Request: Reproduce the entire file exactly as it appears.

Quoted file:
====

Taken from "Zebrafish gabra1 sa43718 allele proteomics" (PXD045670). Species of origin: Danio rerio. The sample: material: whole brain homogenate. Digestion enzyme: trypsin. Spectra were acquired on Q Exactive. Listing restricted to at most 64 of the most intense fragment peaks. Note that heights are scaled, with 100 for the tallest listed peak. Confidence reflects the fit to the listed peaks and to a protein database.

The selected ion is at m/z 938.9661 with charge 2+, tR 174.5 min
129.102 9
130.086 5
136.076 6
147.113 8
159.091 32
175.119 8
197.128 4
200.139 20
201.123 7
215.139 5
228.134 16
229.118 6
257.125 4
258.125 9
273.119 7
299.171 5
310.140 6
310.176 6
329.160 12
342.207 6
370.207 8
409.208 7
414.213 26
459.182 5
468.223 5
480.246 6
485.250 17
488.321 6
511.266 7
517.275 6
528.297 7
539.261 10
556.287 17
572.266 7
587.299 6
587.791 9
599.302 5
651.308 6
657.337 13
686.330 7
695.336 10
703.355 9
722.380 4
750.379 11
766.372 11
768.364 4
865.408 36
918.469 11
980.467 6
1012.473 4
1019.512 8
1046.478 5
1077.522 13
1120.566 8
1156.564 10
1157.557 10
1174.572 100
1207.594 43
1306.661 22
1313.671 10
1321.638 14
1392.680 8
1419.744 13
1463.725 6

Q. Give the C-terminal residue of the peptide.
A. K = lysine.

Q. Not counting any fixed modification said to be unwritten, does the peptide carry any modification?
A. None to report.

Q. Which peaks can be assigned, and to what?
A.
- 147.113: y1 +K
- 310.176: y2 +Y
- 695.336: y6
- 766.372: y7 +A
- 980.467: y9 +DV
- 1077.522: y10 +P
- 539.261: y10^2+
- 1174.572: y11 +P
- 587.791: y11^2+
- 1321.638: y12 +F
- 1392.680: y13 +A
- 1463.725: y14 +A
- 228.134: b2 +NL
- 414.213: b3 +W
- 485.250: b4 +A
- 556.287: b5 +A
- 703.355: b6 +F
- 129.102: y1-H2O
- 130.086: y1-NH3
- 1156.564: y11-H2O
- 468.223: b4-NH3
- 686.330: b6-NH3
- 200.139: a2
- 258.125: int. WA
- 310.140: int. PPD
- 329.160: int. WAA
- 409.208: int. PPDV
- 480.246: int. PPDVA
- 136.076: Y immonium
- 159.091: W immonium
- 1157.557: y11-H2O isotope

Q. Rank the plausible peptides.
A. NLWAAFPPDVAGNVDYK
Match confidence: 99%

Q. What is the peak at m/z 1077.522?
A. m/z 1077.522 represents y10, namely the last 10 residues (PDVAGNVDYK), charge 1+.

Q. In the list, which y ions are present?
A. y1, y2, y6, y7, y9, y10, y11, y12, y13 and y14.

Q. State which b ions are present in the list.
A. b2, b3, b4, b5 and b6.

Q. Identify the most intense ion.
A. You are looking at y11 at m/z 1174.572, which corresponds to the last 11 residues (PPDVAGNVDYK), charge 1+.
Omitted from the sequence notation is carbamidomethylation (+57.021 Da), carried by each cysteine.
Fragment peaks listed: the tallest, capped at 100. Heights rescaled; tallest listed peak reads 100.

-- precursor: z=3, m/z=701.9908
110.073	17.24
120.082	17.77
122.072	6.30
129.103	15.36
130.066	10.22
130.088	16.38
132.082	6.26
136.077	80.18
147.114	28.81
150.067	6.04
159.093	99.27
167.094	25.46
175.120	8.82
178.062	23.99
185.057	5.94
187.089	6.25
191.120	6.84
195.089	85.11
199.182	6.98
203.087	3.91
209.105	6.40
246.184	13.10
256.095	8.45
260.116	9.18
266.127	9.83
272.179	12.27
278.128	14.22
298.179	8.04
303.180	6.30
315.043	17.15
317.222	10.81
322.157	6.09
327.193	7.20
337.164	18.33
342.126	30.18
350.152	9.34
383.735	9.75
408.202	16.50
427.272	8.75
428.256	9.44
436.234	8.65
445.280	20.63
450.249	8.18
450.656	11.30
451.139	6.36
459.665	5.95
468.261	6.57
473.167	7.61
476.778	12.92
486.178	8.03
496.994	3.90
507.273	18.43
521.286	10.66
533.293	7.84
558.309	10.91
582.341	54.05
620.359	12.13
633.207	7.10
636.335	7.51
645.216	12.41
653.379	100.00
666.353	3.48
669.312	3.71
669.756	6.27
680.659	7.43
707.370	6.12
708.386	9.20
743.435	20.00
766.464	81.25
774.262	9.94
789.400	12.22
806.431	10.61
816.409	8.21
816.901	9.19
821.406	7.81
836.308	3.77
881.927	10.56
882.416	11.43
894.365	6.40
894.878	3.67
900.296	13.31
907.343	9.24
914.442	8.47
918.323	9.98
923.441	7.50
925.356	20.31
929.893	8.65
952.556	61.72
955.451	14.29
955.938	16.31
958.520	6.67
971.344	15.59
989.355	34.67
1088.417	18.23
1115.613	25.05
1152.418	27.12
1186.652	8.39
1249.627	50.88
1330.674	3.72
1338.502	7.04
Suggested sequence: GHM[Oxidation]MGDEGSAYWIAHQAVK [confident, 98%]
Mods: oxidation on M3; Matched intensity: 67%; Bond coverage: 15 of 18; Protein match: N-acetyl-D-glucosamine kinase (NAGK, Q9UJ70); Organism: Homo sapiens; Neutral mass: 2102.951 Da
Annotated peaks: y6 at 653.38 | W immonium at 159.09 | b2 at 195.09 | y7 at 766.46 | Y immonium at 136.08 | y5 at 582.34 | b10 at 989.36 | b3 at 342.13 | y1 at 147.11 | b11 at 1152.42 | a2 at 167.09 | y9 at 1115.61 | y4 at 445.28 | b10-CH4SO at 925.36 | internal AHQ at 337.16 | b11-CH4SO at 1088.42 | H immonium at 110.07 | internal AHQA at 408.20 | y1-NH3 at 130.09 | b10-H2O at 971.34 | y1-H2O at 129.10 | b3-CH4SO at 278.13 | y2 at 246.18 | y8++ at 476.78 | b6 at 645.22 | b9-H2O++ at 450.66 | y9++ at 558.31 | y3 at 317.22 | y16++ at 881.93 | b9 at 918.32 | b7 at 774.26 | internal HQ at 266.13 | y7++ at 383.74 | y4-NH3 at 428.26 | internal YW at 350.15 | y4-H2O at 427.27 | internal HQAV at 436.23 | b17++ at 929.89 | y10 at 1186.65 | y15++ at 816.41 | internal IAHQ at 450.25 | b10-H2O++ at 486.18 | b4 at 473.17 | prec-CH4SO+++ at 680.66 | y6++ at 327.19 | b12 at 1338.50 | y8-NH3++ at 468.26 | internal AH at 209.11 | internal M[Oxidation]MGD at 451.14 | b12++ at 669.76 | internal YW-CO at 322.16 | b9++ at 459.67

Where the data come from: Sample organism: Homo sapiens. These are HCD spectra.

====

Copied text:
Taken from "Zebrafish gabra1 sa43718 allele proteomics" (PXD045670). Species of origin: Danio rerio. The sample: material: whole brain homogenate. Digestion enzyme: trypsin. Spectra were acquired on Q Exactive. Listing restricted to at most 64 of the most intense fragment peaks. Note that heights are scaled, with 100 for the tallest listed peak. Confidence reflects the fit to the listed peaks and to a protein database.

The selected ion is at m/z 938.9661 with charge 2+, tR 174.5 min
129.102 9
130.086 5
136.076 6
147.113 8
159.091 32
175.119 8
197.128 4
200.139 20
201.123 7
215.139 5
228.134 16
229.118 6
257.125 4
258.125 9
273.119 7
299.171 5
310.140 6
310.176 6
329.160 12
342.207 6
370.207 8
409.208 7
414.213 26
459.182 5
468.223 5
480.246 6
485.250 17
488.321 6
511.266 7
517.275 6
528.297 7
539.261 10
556.287 17
572.266 7
587.299 6
587.791 9
599.302 5
651.308 6
657.337 13
686.330 7
695.336 10
703.355 9
722.380 4
750.379 11
766.372 11
768.364 4
865.408 36
918.469 11
980.467 6
1012.473 4
1019.512 8
1046.478 5
1077.522 13
1120.566 8
1156.564 10
1157.557 10
1174.572 100
1207.594 43
1306.661 22
1313.671 10
1321.638 14
1392.680 8
1419.744 13
1463.725 6

Q. Give the C-terminal residue of the peptide.
A. K = lysine.

Q. Not counting any fixed modification said to be unwritten, does the peptide carry any modification?
A. None to report.

Q. Which peaks can be assigned, and to what?
A.
- 147.113: y1 +K
- 310.176: y2 +Y
- 695.336: y6
- 766.372: y7 +A
- 980.467: y9 +DV
- 1077.522: y10 +P
- 539.261: y10^2+
- 1174.572: y11 +P
- 587.791: y11^2+
- 1321.638: y12 +F
- 1392.680: y13 +A
- 1463.725: y14 +A
- 228.134: b2 +NL
- 414.213: b3 +W
- 485.250: b4 +A
- 556.287: b5 +A
- 703.355: b6 +F
- 129.102: y1-H2O
- 130.086: y1-NH3
- 1156.564: y11-H2O
- 468.223: b4-NH3
- 686.330: b6-NH3
- 200.139: a2
- 258.125: int. WA
- 310.140: int. PPD
- 329.160: int. WAA
- 409.208: int. PPDV
- 480.246: int. PPDVA
- 136.076: Y immonium
- 159.091: W immonium
- 1157.557: y11-H2O isotope

Q. Rank the plausible peptides.
A. NLWAAFPPDVAGNVDYK
Match confidence: 99%

Q. What is the peak at m/z 1077.522?
A. m/z 1077.522 represents y10, namely the last 10 residues (PDVAGNVDYK), charge 1+.

Q. In the list, which y ions are present?
A. y1, y2, y6, y7, y9, y10, y11, y12, y13 and y14.

Q. State which b ions are present in the list.
A. b2, b3, b4, b5 and b6.

Q. Identify the most intense ion.
A. You are looking at y11 at m/z 1174.572, which corresponds to the last 11 residues (PPDVAGNVDYK), charge 1+.
Omitted from the sequence notation is carbamidomethylation (+57.021 Da), carried by each cysteine.
Fragment peaks listed: the tallest, capped at 100. Heights rescaled; tallest listed peak reads 100.

-- precursor: z=3, m/z=701.9908
110.073	17.24
120.082	17.77
122.072	6.30
129.103	15.36
130.066	10.22
130.088	16.38
132.082	6.26
136.077	80.18
147.114	28.81
150.067	6.04
159.093	99.27
167.094	25.46
175.120	8.82
178.062	23.99
185.057	5.94
187.089	6.25
191.120	6.84
195.089	85.11
199.182	6.98
203.087	3.91
209.105	6.40
246.184	13.10
256.095	8.45
260.116	9.18
266.127	9.83
272.179	12.27
278.128	14.22
298.179	8.04
303.180	6.30
315.043	17.15
317.222	10.81
322.157	6.09
327.193	7.20
337.164	18.33
342.126	30.18
350.152	9.34
383.735	9.75
408.202	16.50
427.272	8.75
428.256	9.44
436.234	8.65
445.280	20.63
450.249	8.18
450.656	11.30
451.139	6.36
459.665	5.95
468.261	6.57
473.167	7.61
476.778	12.92
486.178	8.03
496.994	3.90
507.273	18.43
521.286	10.66
533.293	7.84
558.309	10.91
582.341	54.05
620.359	12.13
633.207	7.10
636.335	7.51
645.216	12.41
653.379	100.00
666.353	3.48
669.312	3.71
669.756	6.27
680.659	7.43
707.370	6.12
708.386	9.20
743.435	20.00
766.464	81.25
774.262	9.94
789.400	12.22
806.431	10.61
816.409	8.21
816.901	9.19
821.406	7.81
836.308	3.77
881.927	10.56
882.416	11.43
894.365	6.40
894.878	3.67
900.296	13.31
907.343	9.24
914.442	8.47
918.323	9.98
923.441	7.50
925.356	20.31
929.893	8.65
952.556	61.72
955.451	14.29
955.938	16.31
958.520	6.67
971.344	15.59
989.355	34.67
1088.417	18.23
1115.613	25.05
1152.418	27.12
1186.652	8.39
1249.627	50.88
1330.674	3.72
1338.502	7.04
Suggested sequence: GHM[Oxidation]MGDEGSAYWIAHQAVK [confident, 98%]
Mods: oxidation on M3; Matched intensity: 67%; Bond coverage: 15 of 18; Protein match: N-acetyl-D-glucosamine kinase (NAGK, Q9UJ70); Organism: Homo sapiens; Neutral mass: 2102.951 Da
Annotated peaks: y6 at 653.38 | W immonium at 159.09 | b2 at 195.09 | y7 at 766.46 | Y immonium at 136.08 | y5 at 582.34 | b10 at 989.36 | b3 at 342.13 | y1 at 147.11 | b11 at 1152.42 | a2 at 167.09 | y9 at 1115.61 | y4 at 445.28 | b10-CH4SO at 925.36 | internal AHQ at 337.16 | b11-CH4SO at 1088.42 | H immonium at 110.07 | internal AHQA at 408.20 | y1-NH3 at 130.09 | b10-H2O at 971.34 | y1-H2O at 129.10 | b3-CH4SO at 278.13 | y2 at 246.18 | y8++ at 476.78 | b6 at 645.22 | b9-H2O++ at 450.66 | y9++ at 558.31 | y3 at 317.22 | y16++ at 881.93 | b9 at 918.32 | b7 at 774.26 | internal HQ at 266.13 | y7++ at 383.74 | y4-NH3 at 428.26 | internal YW at 350.15 | y4-H2O at 427.27 | internal HQAV at 436.23 | b17++ at 929.89 | y10 at 1186.65 | y15++ at 816.41 | internal IAHQ at 450.25 | b10-H2O++ at 486.18 | b4 at 473.17 | prec-CH4SO+++ at 680.66 | y6++ at 327.19 | b12 at 1338.50 | y8-NH3++ at 468.26 | internal AH at 209.11 | internal M[Oxidation]MGD at 451.14 | b12++ at 669.76 | internal YW-CO at 322.16 | b9++ at 459.67

Where the data come from: Sample organism: Homo sapiens. These are HCD spectra.